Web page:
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Domestic Adoption

 

Where to Start
General Information
Domestic Adoption Blogs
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domesticadoptions

Where to start for Information on Domestic Adoption:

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General Information on Domestic Adoption:

  • American Adoption Congress' homepage has a list of local adoption support groups in the US, and internationally.

  • OTIS provided accurate evidence-based, clinical information to patients and health care professionals about exposures during pregnancy and lactation. This is a great resource for those considering a domestic adoption match. If you know that the birthmom is taking a certain pharmaceutical drug and you want to understand the risks to the fetus check out the OTIS fact sheet on various exposures of concern.

  • The Child Welfare Information Gateway is one of the best places to begin researching any form of adoption. Their domestic adoption page provides resources on all forms of domestic adoption, including foster care, kinship/relative, infant, customary (Native American), and independent adoptions.

  • A great video explaining the different types of domestic adoption. This is a great starting place. Differences between private, public, and independent.

  • The Ultimate Insider’s Guide to Adoption by Elizabeth Swire Falker This book shines as a general introductory guide to all forms of adoption. Falker brings her expertise as both an adoption attorney and adoptive parent to this book. Falker adopted domestically, and I thought her domestic adoption chapters were the strongest. I particularly liked her chapter on Managing a Domestic Adoption, which included a great discussion about the do’s and don’ts about talking with potential birth mothers. This is not the only book you will need, but it is a good first step.

  • Two good articles dispelling the myths about domestic newborn adoption in the US: "Perception & Reality: The Untold Story of Domestic Adoption" and "The Truth About Domestic Adoption" both by Eliza Newlin Carney.

  • Comparing different types of adoption:

    • This may be self promoting, but I think the chart I included in my book (The Complete Book of International Adoption) at the end of Chapter 1 is the best quickie summary of all major types of adoption I have seen. Your local library likely has a copy or will order it through interlibrary loan, if you

    • The Child Welfare Information Gateway has a fact sheet comparing the different types of adoption. Adoption Options At-a-Glance

  • State Laws on Adoption: The Child Welfare Information Gateway has a summary of State laws addressing the following domestic adoption issues: Consent to Adoption, Post adoption Contact Agreements Between Birth and Adoptive Families, Regulation of Private Domestic Adoption Expenses, Rights of Presumed (Putative) Fathers, The Use of Advertising and Facilitators in Adoptive Placements, Who May Adopt, Be Adopted, or Place a Child for Adoption.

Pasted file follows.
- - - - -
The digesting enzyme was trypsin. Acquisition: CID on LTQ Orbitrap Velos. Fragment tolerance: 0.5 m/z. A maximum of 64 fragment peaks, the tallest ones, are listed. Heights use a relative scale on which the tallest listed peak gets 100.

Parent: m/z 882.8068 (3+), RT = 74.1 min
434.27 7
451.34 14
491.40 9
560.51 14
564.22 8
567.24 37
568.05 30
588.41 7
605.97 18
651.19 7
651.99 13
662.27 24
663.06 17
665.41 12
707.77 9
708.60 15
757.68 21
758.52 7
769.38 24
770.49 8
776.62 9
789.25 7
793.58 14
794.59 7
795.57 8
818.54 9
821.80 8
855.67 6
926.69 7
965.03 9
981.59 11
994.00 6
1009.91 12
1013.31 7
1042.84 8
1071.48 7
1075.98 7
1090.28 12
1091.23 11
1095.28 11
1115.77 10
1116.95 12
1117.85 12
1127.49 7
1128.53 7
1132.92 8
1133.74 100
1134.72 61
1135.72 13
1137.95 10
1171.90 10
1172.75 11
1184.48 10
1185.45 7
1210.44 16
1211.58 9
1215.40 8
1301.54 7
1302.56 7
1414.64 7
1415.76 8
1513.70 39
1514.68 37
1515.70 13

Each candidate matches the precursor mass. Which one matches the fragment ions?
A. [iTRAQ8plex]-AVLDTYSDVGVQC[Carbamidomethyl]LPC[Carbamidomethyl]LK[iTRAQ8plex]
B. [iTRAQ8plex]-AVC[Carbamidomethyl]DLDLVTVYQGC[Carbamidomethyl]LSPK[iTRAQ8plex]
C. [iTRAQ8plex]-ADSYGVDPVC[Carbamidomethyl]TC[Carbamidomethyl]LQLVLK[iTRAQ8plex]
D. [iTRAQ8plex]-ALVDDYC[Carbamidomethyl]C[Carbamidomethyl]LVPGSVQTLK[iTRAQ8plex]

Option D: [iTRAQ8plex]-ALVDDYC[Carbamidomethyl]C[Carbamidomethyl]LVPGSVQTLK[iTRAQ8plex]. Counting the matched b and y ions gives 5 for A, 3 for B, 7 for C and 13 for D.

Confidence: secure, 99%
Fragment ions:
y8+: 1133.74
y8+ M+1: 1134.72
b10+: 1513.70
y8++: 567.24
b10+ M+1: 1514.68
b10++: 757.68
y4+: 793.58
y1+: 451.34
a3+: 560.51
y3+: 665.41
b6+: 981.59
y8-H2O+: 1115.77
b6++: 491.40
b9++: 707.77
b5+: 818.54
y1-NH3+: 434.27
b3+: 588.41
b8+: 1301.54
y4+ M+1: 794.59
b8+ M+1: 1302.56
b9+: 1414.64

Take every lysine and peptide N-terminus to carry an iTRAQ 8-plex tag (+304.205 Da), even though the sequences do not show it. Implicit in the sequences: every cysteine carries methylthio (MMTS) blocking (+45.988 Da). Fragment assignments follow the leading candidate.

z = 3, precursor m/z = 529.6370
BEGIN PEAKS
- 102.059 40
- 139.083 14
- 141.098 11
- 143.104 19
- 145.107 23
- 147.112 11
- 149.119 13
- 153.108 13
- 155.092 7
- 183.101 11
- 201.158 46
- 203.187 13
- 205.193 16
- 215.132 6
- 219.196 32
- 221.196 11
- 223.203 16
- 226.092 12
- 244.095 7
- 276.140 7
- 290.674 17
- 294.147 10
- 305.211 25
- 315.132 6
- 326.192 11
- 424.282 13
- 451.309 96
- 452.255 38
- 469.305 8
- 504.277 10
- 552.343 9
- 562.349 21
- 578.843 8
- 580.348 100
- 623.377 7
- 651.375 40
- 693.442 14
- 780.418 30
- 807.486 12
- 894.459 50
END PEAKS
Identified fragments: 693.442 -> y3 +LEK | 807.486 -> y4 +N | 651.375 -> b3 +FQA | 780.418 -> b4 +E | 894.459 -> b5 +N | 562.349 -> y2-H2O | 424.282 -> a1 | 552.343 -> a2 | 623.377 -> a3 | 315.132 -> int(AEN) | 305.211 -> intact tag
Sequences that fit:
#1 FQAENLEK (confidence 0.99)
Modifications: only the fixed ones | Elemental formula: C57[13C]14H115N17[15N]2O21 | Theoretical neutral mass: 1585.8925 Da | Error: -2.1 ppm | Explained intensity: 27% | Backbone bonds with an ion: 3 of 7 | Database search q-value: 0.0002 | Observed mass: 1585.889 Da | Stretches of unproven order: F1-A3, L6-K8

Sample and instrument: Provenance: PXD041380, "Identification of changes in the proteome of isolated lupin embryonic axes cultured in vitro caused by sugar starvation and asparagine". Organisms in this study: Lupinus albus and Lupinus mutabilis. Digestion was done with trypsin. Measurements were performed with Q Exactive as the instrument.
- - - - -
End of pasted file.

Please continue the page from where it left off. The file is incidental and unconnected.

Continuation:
• Someone’s Missing: This free booklet encourages parents to be proactive in finding an expectant mother who is considering an adoption plan. Lots of good advice, including tips for the first phone conversation with the expectant mom. The authors approach the search and adoption from a spiritual perspective.

  • Unveiling the Adoption Process, tells the stories of 7 families as they adopted a total of 12 children. It includes not only details of the process, but also sections outlining what each family did right and what they would do differently if they adopted again. Each chapter also contains information about family and friends' reactions to their decision to adopt.

  • "Adoptees Do Not Lack Self-Esteem: A Meta-Analysis of Studies on Self-Esteem of Transracial, International, and Domestic Adoptees" - study states, "there are no differences in self-esteem between adopted and nonadopted children and no differences in self-esteem between transracial and same-race adopted children." Psychological Bulletin, 2007

  • On Your Feet Foundation is dedicated to assisting birth mothers in achieving the personal and financial independence they need to take care of themselves and their families after placing a baby for adoption. They provide peer support and networking, vocational counseling and mentoring and educational grants. There are two locations: one located in Northern California open to birth mothers living in Northern California or who placed a child with a Northern California family, and one located outside of Chicago open to birthmothers living in Illinois and Indiana.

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Domestic Adoption Blogs:

Our list of domestic adoption blogs can be found on our Adoption Blogs page.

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Creating a Family Sponsors With Domestic Adoption Programs

Creating a Family is a nonprofit, and as such, we are dependent on the support of our audience and the professional community for support. The following agencies have chosen to support us and their support allows us to bring you all our resources and radio show/podcast. We truly couldn't do it without them.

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